Friday, May 28, 2010

Today's e-mail scam: friend asking for money via Western Union

Today, I received the following email from one of the sweetest and nicest workshop students I have ever encountered. The thing is, it was not from her.

Here goes:

I'm writing this with tears in my eyes, I'm sorry for this odd request because it might get to you too urgent but it's because of the situation of things right now, I'm stuck in London United Kingdom right now, i came down here on vacation, i was robbed, worse of it was that bags, cash, cards and my cell phone were stolen off me at GUN POINT, so i only have access to my emails, it was such a crazy and brutal experience for me and i was hurt on my right hand, but i'm glad i still have my life.

I need help flying back home, the authorities are not being 100% supportive, i have been to the embassy and the Police here in London, but they're not helping issues at all, but the good thing is that i still have my passport but don't have enough money to sort the bills and get my flight ticket back home, please i need you to loan me some money, i promise to refund it as soon as I'm back home, you can get it to me through western union.

• • •

She followed up that email up with this after I contacted "her":

Rick,

Thanks for your quick response I really appreciate it, what i need you to do for me is to loan me $1,550 and i will refund it as soon as i get back home, you can get it to me via western union Money transfer, kindly walk up to any nearby store that operates on western union to send the money. Check www.westernunion.com for a local WU outlet that is close to you and use my below details to complete the transfer.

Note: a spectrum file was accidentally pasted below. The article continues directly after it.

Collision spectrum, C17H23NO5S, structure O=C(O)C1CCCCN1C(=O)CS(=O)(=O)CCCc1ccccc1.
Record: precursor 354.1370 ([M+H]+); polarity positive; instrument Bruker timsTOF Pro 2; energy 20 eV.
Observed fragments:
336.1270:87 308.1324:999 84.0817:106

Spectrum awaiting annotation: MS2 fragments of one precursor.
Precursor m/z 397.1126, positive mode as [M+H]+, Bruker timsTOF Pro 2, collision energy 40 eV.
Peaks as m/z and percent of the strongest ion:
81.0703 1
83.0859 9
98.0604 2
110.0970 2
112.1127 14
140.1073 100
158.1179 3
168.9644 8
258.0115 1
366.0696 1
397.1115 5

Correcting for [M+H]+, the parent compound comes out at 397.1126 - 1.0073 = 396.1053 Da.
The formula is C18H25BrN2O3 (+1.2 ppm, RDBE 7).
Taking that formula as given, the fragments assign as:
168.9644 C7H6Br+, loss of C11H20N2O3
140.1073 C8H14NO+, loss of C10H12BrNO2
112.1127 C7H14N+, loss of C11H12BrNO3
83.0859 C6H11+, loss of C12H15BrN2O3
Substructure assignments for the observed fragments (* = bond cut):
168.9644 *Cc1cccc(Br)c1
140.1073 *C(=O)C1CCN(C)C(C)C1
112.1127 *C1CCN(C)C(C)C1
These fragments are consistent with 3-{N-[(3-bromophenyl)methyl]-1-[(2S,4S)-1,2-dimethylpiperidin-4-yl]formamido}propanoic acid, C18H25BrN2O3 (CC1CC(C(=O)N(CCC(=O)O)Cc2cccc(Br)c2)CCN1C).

Receiver's Name: XXXXXXXX (I deleted it for my friend's privacy)
Location: London, United Kingdom.

So i will be waiting for you to get back to me ASAP with the western union transfer details, as soon as you have it done, you will need to get back to me with the western union MTCN number and other transfer details and total amount sent to enable me pick up the money. As soon as i get back home, i will pay everything back including the transfer charges.
Thanks.
• • •

My first reaction was to help her. She is around 76 and this could have happened to her. Easily. She travels a lot. She is not in the greatest shape.

After talking with some friends who know her, we realized that it was identity theft.

So beware of emails from your "friends" asking for money! Also check the address after the name. In this case, it was not my friend's address.

After her name in the From window was this fake email address: toelta@yahoo.com

Be careful,
Rick

12 comments:

Joshua James Photography said...

This same exact scam happened to me, only it was over Facebook chat!!!! One of my friends' accounts was compromised and I was actually talking to the scammer (who was obviously just copying and pasting the text and not directly answering my questions).

Anonymous said...

I also had a friend scammed this exact same way via Facebook chat. The scammer even new some about my friend (clearly googled the name as they chatted). Friend did send some money after confirming from Western Union that the person picking up the money would need photo ID. Guess what - Western Union gave out the money without ID. When 'stop payment' went out through credit card company, Western Union claimed it was not their problem. I hate scammers, but am also VERY disappointed that a Western Union would not check ID before giving out money.

Jack Kelley said...

Rick, you are a good soul to have pondered this. "Stranded Without Funds" has become an increasingly common email scam.

A variation on it has long been popular on big-city streets. I've been approached in both New York and London by guys with polished sob stories about being mugged and needing money to get home.